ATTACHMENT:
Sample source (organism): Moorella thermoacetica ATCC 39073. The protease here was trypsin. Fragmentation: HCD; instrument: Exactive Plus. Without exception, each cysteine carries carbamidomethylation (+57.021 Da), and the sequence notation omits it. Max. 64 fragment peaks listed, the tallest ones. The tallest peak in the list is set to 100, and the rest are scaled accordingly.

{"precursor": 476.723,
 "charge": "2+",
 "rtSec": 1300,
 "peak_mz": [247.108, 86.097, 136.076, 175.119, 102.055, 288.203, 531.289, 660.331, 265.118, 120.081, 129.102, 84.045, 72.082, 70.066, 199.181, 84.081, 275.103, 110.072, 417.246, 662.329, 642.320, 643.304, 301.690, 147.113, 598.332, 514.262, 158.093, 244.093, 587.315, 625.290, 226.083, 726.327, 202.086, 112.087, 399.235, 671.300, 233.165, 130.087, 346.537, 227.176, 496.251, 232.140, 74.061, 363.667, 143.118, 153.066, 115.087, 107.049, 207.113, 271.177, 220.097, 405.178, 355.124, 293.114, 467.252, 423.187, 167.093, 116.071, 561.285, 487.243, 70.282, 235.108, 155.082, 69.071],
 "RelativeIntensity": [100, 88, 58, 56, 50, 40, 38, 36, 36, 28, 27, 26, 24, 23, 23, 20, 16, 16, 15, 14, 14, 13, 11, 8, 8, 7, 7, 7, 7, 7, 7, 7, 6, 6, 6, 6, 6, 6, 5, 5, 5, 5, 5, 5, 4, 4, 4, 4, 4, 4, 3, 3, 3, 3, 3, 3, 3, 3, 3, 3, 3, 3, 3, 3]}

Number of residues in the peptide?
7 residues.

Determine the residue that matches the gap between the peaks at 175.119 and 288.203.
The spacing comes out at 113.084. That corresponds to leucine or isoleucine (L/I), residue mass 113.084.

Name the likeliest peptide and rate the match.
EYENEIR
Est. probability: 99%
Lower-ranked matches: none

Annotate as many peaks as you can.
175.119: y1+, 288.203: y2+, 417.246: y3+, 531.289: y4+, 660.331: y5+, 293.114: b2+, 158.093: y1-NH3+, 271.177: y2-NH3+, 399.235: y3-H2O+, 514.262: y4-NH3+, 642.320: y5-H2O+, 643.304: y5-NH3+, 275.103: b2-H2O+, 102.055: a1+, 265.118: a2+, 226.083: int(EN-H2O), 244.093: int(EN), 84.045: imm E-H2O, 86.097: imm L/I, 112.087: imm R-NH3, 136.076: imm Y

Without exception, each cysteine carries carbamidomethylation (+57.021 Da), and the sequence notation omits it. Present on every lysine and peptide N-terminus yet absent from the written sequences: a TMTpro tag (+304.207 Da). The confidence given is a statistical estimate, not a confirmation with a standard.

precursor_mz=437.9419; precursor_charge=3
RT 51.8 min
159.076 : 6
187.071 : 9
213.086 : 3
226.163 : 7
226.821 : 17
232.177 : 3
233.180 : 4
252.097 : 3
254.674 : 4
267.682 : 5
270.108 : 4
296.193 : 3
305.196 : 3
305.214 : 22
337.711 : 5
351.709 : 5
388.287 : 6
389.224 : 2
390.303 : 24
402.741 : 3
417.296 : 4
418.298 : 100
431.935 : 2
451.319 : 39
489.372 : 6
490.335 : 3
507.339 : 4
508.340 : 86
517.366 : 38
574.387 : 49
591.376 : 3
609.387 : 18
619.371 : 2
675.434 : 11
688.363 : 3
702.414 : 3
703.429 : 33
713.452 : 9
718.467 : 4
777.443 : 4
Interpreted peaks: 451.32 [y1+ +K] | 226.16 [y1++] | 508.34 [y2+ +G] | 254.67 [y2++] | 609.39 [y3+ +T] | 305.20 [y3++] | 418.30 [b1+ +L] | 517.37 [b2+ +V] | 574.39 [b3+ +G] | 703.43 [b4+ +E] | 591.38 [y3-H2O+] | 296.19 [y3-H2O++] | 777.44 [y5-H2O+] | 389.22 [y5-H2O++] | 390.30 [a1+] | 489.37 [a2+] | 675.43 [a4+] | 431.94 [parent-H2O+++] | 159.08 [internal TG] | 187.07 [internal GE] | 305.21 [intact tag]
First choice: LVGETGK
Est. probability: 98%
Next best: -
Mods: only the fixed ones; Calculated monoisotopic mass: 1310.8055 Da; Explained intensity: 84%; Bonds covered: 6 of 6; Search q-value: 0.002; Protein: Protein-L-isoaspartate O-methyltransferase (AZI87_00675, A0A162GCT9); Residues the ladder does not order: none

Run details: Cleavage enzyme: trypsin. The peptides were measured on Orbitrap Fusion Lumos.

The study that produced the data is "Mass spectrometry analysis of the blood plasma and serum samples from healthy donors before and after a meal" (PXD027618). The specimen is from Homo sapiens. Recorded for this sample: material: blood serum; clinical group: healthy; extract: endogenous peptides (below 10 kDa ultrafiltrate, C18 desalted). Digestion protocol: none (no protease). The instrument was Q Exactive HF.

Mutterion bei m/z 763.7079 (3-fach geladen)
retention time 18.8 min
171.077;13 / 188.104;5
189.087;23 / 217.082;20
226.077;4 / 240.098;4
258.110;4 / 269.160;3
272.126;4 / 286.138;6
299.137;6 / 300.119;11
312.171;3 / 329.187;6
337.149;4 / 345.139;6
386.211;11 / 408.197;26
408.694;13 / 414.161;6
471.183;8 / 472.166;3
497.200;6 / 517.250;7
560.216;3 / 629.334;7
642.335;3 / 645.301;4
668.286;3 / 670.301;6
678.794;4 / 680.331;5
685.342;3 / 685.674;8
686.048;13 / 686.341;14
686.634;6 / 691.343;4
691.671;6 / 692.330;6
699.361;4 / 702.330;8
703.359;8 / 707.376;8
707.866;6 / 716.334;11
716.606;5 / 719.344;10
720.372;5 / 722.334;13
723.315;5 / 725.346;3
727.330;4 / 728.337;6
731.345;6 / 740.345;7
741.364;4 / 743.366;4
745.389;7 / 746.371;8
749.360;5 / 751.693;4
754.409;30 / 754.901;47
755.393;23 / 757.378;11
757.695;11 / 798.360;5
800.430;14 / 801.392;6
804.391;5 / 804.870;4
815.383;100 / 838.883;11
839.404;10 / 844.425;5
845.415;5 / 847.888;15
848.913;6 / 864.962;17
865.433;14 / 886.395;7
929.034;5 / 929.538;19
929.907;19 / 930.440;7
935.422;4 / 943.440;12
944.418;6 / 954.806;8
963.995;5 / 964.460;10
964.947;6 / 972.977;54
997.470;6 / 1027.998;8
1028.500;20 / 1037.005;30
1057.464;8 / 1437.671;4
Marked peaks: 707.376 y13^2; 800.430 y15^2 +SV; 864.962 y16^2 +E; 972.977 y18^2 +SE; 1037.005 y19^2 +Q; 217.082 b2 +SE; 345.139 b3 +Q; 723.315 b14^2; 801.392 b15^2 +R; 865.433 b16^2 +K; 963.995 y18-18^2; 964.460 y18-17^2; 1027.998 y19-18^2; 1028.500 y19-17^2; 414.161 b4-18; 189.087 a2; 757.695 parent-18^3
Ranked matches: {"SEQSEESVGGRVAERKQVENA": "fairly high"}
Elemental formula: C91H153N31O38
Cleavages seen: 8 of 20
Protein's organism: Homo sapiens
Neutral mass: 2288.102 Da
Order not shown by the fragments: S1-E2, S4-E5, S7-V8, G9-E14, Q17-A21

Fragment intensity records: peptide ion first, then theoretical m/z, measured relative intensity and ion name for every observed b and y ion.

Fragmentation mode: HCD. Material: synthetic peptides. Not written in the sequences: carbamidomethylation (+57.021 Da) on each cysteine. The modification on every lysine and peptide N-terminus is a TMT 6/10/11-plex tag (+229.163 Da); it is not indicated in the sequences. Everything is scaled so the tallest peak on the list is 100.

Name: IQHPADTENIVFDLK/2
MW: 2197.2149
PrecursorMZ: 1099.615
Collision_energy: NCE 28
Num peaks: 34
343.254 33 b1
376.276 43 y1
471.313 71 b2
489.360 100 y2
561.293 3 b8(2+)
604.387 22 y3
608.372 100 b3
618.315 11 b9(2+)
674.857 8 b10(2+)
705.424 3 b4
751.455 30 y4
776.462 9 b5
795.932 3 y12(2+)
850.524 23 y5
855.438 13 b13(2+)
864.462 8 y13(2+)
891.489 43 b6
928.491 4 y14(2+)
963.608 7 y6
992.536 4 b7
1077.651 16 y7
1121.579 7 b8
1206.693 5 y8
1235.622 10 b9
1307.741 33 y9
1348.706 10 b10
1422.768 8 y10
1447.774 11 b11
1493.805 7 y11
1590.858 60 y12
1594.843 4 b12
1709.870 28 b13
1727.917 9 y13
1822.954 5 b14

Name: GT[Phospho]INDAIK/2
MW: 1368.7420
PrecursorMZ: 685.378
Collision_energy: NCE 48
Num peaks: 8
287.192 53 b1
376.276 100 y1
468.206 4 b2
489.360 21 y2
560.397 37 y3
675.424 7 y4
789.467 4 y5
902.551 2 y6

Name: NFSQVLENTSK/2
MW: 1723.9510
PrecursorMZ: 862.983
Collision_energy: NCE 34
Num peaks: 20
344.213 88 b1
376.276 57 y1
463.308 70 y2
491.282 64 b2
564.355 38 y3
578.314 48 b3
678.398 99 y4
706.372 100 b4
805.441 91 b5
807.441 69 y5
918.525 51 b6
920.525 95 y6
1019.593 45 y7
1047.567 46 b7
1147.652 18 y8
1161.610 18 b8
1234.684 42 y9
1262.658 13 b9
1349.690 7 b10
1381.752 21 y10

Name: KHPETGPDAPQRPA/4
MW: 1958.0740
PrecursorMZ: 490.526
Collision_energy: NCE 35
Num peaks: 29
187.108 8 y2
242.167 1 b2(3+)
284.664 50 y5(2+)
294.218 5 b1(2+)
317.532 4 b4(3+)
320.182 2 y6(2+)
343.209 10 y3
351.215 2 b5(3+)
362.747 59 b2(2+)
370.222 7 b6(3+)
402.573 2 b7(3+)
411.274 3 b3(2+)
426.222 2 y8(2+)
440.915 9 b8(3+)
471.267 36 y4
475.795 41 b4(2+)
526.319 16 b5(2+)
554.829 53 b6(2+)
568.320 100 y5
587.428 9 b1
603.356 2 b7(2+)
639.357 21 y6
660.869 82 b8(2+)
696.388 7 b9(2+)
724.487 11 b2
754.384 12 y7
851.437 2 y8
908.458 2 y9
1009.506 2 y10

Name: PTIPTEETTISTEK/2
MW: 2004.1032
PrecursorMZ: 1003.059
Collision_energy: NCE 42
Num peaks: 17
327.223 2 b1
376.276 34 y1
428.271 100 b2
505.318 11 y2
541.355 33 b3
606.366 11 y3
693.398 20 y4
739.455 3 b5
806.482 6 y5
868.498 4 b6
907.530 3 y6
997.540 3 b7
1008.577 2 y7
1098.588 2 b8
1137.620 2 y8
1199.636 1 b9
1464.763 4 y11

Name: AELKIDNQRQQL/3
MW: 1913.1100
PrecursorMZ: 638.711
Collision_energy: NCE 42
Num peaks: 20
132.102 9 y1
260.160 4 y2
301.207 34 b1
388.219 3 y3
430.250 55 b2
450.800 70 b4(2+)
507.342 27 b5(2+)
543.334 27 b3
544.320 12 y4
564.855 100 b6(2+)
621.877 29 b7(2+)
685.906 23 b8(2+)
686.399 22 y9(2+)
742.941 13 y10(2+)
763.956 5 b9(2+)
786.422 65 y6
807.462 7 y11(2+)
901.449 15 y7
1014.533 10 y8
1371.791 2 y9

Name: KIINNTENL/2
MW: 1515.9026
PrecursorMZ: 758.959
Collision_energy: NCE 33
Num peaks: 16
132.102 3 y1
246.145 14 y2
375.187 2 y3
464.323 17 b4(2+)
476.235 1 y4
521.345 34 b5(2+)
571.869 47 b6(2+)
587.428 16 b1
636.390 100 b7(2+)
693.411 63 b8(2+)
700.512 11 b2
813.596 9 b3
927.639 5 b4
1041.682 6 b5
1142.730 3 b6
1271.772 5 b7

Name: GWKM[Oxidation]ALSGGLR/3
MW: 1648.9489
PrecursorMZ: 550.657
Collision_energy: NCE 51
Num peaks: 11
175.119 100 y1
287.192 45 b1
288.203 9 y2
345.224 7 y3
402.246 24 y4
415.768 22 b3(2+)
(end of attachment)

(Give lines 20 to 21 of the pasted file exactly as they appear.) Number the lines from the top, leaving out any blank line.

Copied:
159.076 : 6
187.071 : 9